Photo: Mary Altaffer (AP)

AT&T is continuing to move forward with its bullshit strategy to rebrand slightly enhanced 4G service as “5G E,” 9to5Mac reported on Monday, with some of its customers who have downloaded the latest iOS 12.2 beta reporting that the 5G E icon has replaced the LTE service icon on iPhones.

To be clear, “5G E” is not really 5G, 4G’s much faster successor which has not yet been widely deployed across the country. As Gizmodo previously reported, it’s a form of 4G LTE enhanced with features like with 4X4 MIMO (which increases the number of antennas involved in data transfer) and 256 QAM (a technique that increases the bandwidth of a single channel or signal). These techniques may increase data transfer speed somewhat, but nowhere close to the expected speed of future 5G networks.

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In other words, the 5G E icon is a branding move apparently designed to trick customers into believing that AT&T has beaten its competitors to the next era of wireless technology.

9to5Mac wrote that while 5G E icons have already been showing up on some Android phones for some time, they now appear to be showing up on Apple’s latest line of iPhones (and are probably showing up on 2018 iPad Pros sharing the same LTE chips as well):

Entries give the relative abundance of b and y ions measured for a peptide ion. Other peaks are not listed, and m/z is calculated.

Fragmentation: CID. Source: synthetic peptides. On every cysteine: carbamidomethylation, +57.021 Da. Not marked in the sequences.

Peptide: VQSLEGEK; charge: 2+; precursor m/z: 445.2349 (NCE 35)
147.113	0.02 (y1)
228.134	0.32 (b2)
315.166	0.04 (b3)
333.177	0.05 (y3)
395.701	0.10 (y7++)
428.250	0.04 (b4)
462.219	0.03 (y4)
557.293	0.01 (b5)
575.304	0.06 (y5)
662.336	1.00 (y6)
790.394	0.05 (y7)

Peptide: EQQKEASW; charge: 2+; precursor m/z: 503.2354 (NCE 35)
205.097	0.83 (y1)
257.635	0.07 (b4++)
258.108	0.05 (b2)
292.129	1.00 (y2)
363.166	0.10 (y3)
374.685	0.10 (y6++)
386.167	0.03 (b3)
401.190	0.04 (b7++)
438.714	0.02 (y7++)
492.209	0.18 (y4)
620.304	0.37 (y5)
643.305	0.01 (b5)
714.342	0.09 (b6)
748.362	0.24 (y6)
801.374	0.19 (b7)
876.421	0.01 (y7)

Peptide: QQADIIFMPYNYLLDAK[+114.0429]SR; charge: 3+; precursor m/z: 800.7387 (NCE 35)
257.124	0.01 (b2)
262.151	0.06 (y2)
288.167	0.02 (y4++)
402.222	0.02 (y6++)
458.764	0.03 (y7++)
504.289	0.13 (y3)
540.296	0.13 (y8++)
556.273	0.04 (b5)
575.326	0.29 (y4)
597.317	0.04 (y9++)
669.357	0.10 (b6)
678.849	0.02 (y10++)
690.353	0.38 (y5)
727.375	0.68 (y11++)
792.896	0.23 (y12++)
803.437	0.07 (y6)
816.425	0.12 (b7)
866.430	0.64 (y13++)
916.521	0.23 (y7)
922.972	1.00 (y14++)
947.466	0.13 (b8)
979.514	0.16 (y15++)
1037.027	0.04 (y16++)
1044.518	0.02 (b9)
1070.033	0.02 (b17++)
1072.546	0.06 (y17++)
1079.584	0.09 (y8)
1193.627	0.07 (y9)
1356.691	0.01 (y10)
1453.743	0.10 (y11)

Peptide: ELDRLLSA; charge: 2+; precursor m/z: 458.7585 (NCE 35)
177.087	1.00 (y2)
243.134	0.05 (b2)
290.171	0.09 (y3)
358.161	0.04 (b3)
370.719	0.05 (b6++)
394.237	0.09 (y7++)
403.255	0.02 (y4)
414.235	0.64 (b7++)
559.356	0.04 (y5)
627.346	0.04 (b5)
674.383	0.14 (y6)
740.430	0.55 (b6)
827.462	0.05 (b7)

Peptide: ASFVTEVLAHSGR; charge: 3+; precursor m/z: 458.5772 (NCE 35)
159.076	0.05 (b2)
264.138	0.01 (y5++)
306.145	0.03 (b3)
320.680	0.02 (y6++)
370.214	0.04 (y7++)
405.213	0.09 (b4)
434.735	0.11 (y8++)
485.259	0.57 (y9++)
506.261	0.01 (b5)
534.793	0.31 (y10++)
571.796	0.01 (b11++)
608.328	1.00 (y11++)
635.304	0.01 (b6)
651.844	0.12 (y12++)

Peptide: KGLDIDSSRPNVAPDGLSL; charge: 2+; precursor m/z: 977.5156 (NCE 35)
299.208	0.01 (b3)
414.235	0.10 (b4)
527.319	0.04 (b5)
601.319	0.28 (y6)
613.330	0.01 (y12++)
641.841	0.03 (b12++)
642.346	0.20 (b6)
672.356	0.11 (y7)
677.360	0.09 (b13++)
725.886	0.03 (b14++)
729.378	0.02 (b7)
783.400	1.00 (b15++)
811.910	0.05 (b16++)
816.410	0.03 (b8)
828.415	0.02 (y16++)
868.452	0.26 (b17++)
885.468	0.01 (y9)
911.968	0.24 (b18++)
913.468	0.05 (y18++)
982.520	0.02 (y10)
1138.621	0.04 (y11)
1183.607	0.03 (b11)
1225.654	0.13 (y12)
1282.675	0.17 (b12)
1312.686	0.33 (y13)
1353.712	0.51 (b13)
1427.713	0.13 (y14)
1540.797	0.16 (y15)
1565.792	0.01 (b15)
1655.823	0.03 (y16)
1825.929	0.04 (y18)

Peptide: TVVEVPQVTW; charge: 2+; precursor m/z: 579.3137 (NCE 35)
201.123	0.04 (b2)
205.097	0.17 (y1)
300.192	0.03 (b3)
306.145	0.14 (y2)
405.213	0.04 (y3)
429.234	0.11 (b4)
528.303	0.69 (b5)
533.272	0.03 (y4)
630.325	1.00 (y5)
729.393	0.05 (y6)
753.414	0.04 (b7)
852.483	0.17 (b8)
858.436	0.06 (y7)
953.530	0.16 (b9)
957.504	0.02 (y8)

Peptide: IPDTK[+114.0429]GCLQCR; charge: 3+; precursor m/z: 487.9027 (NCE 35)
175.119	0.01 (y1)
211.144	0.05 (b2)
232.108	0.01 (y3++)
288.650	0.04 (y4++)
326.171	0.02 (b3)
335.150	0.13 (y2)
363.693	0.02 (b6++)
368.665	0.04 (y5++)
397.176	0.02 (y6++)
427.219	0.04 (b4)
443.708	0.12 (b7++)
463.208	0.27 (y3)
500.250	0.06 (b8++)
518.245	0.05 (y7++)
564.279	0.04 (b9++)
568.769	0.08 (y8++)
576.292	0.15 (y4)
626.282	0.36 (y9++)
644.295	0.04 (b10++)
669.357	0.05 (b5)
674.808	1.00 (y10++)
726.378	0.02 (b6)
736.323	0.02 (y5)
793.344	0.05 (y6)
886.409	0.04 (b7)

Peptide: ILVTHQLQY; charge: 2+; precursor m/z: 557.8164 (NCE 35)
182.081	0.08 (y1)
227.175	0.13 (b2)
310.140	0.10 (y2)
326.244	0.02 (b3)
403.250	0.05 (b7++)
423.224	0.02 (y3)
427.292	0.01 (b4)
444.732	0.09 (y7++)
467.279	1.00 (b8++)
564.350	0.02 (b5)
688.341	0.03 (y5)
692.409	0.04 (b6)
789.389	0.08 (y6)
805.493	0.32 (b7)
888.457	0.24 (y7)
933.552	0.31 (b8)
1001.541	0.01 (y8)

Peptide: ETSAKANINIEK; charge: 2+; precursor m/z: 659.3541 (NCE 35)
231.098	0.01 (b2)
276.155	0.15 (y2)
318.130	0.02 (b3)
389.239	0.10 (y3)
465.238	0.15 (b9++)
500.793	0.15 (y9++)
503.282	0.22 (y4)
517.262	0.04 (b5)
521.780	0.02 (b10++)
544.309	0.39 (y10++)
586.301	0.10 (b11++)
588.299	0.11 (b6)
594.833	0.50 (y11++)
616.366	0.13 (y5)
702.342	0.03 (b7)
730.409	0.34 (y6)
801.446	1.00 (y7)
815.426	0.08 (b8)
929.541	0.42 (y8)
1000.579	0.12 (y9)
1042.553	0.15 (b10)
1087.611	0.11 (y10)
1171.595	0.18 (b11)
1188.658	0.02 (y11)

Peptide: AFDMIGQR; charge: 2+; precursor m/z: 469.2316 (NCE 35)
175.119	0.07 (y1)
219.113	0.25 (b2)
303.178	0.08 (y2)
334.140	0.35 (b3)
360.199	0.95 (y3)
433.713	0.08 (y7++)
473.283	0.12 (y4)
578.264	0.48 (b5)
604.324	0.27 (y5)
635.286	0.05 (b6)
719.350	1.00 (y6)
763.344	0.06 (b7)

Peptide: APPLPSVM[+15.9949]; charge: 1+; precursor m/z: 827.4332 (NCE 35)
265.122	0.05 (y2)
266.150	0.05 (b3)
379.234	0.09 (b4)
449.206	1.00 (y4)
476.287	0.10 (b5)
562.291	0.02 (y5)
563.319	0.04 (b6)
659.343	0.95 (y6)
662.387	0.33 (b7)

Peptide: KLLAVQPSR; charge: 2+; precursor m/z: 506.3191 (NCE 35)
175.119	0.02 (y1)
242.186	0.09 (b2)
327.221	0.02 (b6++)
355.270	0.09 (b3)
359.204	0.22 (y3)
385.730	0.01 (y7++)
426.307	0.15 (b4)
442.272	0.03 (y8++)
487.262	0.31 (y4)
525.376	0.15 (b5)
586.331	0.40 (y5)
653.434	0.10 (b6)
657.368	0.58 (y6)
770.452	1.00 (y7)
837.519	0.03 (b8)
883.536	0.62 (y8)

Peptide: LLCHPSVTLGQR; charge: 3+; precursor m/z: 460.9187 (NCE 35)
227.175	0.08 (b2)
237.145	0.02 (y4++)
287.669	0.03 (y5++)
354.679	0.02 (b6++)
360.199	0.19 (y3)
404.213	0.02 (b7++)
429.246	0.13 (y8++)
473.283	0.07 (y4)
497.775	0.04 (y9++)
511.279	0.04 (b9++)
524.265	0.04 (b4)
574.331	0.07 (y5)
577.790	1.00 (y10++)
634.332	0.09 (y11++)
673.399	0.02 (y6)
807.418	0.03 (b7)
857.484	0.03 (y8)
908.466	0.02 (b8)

As spotted by 9to5Mac readers Jay and @Siddavarapu, the change from AT&T started showing up today after updating to the latest iOS 12.2 beta that includes four new Animoji. The carrier-based change has received some heat as the carrier isn’t actually offering true 5G service, nor does any iPhone have a 5G modem.

It looks like users of the latest iPhones (XR, XS, and XS Max) are seeing the change when running the iOS 12.2 beta 2 software. Meanwhile, we would expect the 5G E icon to be seen on the 2018 iPad Pro models as well since they share the same 4×4 MIMO LTE chips as the new iPhones.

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The Verge noted that Apple has been involved in this tactic in the past, when AT&T branded an enhanced form of 3G (HSPA+) as 4G, and Apple eventually caved in 2012 and added the icon after Android manufacturers did so. Current models of iPhones do not have 5G-capable chips, and Apple is widely expected to hold off on releasing a version with it until 2020, when 5G networks are available to more customers.

“Today, some iPhone and iPad users could start seeing our 5G Evolution indicator on their devices,” AT&T told MacRumors in a statement. “The indicator simply helps customers know when they are in an area where the 5G Evolution experience may be available.”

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Per Gizmodo’s previous coverage:

One of the reasons AT&T is able to do this is partly because 5G is defined somewhat nebulously, with the “G” in 5G used to denote the evolution to fifth generation wireless networks. The true definition for 5G used by more carriers is based of the 5G NR standard, which specifies the use of a more advanced framework that includes mmWave radios and support for expanded frequencies to deliver speeds in excess of a gigabit per second.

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AT&T’s decision to mislead its customers has not gone without significant criticism, not just from the tech press but its competitors. Earlier this month, T-Mobile trolled AT&T by tweeting a video of someone putting a tiny sticker saying “9G” onto a phone.

[9to5Mac]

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